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January 18, 2009 permalink
Another case has come to light in which the police tasered a mother while taking her children. This time it was the RCMP in the Northwest Territories. The children were abused by watching domestic violence, not between husband and wife, but between mother and police.
Use of Taser in N.W.T. child apprehension questioned
Last Updated: Friday, January 16, 2009 | 3:26 PM CT, CBC News
An RCMP officer's use of a Taser last year on a Northwest Territories woman, while she was holding two young children on her lap, has a shelter worker criticizing the amount of force used in child apprehension cases.
The woman, who cannot be named, was jolted with the electic stun gun after she refused to hand her children over to child protection workers in Yellowknife in March 2008.
"I don't think they had sufficient cause to go in and apprehend," said Mira Hall of the Yellowknife-based Centre for Northern Families shelter, which is familiar with the woman's case.
"It's a long and difficult process for women to leave abusive situations," she added.
"I think that what that calls for, and what best practices would say, would be that women who are living in abusive relationship need help and support counselling. They don't need people busting in their doors and assaulting them."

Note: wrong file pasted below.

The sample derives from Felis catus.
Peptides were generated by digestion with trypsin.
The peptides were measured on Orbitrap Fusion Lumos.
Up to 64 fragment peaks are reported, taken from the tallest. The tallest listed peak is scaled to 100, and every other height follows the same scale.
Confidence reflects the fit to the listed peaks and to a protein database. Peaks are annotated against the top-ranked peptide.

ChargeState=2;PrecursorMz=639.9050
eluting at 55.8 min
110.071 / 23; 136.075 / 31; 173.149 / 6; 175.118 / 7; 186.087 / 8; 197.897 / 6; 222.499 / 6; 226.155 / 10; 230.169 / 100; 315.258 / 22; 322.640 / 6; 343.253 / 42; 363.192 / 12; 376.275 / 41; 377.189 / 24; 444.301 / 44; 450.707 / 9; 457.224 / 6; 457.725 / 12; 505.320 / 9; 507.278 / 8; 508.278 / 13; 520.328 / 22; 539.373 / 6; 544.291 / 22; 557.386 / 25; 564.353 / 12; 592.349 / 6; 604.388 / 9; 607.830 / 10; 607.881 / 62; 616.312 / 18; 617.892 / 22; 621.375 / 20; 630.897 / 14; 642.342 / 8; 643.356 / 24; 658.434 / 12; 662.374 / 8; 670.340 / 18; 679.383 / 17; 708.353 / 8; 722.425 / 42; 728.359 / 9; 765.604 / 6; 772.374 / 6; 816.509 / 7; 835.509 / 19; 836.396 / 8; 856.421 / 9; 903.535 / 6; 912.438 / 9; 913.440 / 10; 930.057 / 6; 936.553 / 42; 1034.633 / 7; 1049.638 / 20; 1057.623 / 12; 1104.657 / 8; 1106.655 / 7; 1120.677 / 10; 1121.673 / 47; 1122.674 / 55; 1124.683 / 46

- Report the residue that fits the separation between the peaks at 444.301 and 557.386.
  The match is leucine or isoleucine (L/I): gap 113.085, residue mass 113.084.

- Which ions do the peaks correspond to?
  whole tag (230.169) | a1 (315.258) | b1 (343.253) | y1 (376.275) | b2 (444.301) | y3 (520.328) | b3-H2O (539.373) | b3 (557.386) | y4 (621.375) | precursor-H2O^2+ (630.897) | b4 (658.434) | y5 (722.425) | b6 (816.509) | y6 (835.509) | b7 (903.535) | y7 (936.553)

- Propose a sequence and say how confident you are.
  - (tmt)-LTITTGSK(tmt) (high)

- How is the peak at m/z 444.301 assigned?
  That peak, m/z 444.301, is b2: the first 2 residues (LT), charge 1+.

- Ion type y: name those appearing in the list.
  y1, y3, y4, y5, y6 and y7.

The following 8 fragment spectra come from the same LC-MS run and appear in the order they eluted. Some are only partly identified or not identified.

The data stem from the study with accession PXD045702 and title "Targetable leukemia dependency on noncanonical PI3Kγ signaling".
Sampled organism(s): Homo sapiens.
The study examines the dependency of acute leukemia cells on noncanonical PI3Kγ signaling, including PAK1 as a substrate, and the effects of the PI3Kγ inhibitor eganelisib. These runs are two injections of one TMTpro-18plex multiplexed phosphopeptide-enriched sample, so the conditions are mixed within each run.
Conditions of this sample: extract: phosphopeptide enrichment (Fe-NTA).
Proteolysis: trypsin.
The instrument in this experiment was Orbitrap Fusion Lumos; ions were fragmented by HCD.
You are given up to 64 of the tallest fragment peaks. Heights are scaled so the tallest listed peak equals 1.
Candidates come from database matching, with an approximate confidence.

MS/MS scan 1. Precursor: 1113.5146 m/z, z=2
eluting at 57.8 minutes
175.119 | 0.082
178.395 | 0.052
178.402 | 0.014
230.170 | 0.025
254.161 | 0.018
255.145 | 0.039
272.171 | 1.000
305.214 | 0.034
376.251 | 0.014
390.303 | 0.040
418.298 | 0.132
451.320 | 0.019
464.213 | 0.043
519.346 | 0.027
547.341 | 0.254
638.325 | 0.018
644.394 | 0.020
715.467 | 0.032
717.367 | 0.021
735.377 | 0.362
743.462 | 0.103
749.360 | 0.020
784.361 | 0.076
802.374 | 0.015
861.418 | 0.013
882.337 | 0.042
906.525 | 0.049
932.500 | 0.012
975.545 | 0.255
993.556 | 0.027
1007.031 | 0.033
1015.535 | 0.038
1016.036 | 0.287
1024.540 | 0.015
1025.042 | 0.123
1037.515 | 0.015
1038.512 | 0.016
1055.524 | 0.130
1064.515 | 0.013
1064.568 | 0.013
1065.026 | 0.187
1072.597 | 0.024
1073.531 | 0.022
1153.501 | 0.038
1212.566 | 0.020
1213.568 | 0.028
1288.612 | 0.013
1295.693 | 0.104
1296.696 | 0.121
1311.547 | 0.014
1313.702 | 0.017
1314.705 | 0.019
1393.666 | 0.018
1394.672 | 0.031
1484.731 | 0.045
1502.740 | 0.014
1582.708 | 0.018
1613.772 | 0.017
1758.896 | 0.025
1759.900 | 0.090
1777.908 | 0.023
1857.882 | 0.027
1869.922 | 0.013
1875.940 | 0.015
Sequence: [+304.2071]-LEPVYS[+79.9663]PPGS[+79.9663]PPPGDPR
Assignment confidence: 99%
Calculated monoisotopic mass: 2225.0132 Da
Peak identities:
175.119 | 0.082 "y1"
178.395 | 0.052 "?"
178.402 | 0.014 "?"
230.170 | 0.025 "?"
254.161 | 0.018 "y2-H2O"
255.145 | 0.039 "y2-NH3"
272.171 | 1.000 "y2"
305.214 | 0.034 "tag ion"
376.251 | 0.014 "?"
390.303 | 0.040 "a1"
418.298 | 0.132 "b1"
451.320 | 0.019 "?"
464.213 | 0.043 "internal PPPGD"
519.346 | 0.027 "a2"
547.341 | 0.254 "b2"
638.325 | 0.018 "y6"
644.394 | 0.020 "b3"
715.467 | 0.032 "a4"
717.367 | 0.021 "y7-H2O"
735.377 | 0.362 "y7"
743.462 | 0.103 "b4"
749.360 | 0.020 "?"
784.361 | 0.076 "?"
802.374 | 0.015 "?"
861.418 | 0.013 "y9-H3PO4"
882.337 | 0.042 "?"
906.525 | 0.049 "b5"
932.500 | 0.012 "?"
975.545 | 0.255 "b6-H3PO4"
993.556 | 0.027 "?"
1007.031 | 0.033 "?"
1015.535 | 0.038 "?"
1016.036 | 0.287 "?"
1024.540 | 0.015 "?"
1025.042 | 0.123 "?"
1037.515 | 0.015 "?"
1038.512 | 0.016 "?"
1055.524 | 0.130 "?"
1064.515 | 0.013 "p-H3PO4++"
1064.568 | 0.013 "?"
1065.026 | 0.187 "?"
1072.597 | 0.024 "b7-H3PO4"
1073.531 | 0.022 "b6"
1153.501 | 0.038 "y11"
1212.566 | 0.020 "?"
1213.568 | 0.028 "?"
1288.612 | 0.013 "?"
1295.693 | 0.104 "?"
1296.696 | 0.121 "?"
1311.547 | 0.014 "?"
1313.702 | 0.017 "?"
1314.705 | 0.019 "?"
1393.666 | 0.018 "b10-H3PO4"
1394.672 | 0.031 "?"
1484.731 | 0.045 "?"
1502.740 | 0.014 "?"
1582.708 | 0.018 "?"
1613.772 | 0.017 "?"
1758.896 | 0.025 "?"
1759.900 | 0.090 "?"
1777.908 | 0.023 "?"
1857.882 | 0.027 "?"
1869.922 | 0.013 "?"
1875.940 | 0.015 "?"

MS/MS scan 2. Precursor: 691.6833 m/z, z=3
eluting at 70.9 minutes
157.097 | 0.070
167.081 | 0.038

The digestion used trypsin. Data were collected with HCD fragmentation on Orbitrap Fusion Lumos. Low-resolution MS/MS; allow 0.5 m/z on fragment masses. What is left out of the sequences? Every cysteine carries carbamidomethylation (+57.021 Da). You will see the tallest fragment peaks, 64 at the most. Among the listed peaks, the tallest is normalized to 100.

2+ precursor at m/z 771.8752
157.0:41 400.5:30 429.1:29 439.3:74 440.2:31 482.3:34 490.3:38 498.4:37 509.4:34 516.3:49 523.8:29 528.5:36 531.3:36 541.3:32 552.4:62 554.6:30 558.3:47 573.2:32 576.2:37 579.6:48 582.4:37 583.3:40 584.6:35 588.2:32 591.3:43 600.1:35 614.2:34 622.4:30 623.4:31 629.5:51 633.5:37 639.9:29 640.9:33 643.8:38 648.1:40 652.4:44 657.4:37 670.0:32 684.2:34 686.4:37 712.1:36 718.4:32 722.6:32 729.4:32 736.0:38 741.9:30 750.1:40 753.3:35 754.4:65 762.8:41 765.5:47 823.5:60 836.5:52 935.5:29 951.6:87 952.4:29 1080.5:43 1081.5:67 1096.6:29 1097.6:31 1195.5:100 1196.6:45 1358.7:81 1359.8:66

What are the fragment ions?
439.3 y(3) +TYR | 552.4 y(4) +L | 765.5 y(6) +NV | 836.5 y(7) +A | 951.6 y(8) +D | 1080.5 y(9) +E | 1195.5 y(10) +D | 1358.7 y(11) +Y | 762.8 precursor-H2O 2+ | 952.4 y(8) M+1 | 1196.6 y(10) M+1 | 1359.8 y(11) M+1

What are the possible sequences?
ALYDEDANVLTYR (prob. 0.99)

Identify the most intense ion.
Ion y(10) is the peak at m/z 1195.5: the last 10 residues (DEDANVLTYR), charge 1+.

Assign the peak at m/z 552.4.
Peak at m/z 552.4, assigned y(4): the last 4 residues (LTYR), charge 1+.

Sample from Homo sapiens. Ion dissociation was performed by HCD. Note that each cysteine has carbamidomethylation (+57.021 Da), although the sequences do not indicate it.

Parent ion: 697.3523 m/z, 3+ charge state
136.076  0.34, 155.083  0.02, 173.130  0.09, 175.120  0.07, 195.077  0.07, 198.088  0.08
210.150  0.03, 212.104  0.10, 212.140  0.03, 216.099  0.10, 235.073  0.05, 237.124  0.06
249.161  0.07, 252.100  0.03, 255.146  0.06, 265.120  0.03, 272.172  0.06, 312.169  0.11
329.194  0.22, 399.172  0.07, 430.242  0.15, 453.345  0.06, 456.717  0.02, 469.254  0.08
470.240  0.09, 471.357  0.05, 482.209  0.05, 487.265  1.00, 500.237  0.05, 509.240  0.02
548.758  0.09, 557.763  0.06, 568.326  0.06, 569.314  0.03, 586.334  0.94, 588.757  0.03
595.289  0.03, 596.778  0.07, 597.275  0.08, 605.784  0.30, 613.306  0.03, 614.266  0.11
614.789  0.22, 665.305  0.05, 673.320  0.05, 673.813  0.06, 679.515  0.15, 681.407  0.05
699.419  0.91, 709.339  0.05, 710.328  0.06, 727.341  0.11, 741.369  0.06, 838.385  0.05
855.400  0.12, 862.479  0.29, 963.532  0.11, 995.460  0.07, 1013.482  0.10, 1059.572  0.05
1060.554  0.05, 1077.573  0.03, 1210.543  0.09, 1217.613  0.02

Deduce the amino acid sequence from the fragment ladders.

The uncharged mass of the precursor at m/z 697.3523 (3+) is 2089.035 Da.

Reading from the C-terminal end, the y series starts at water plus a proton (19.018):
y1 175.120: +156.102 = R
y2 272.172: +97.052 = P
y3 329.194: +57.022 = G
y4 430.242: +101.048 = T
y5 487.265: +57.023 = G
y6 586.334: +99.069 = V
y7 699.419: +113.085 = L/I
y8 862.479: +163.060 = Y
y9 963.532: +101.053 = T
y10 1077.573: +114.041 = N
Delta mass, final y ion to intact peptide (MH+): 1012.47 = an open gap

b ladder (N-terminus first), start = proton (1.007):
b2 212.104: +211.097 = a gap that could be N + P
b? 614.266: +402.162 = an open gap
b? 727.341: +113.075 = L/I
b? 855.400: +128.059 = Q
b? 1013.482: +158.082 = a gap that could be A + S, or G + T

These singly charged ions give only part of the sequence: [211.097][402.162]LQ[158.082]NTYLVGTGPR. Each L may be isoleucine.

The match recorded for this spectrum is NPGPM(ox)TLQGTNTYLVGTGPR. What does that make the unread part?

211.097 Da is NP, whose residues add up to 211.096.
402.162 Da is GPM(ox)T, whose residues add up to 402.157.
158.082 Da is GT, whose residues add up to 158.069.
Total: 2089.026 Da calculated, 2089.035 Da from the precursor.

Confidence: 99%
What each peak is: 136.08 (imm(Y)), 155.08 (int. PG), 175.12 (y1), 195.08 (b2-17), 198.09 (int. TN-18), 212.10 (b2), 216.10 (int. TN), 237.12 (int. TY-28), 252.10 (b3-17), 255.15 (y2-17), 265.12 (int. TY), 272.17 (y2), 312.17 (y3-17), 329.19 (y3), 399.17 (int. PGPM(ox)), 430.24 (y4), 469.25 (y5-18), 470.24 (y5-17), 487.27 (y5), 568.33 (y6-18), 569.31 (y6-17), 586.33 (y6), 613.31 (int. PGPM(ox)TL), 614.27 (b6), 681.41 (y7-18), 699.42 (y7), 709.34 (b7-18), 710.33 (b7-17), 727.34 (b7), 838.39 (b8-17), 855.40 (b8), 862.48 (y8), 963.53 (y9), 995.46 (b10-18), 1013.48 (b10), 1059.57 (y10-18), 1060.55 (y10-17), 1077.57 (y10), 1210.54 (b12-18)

Hall said that in some jurisdictions, social services workers have to apply for court permission in order to apprehend children.
The woman told CBC News earlier this week that she had two of her youngest children, aged one and five, sitting on her lap when a Yellowknife RCMP officer shocked her twice with the Taser.
Police said an RCMP investigation of the case, which was reviewed by Crown prosecutors in Whitehorse, concluded that the officer did not use excessive force in the Yellowknife incident.
"The safety and security of the worker, and of the children in the home, is a concern of ours and the RCMP," Dana Heide, the N.W.T.'s assistant deputy health and social services minister, told CBC News on Thursday.
"So the RCMP walk in and ensure that the worker is safe within the home, and assist us in any apprehension or any activity we may have within the home."
The woman told CBC News that social workers told her she could not have her children back unless she stayed away from their father, who is an alleged drug dealer.
The woman said she had split up with the children's father a year earlier, but he was in the house on the day police arrived.
She added her children were returned to her a month after the Taser incident, but added that her children remain scared as a result of what happened.
Hall said the children's exposure to such violence is an issue: "A child is witnessing RCMP members attacking their mother," she said.
Heide acknowledged that child apprehensions are often emotionally charged, and sometimes it may be necessary to expose children to violence at the hands of police.
"We do our best to mitigate that damage to the child, and we weigh the balance of protecting children in the longer term with the activities we have to take immediately," he said.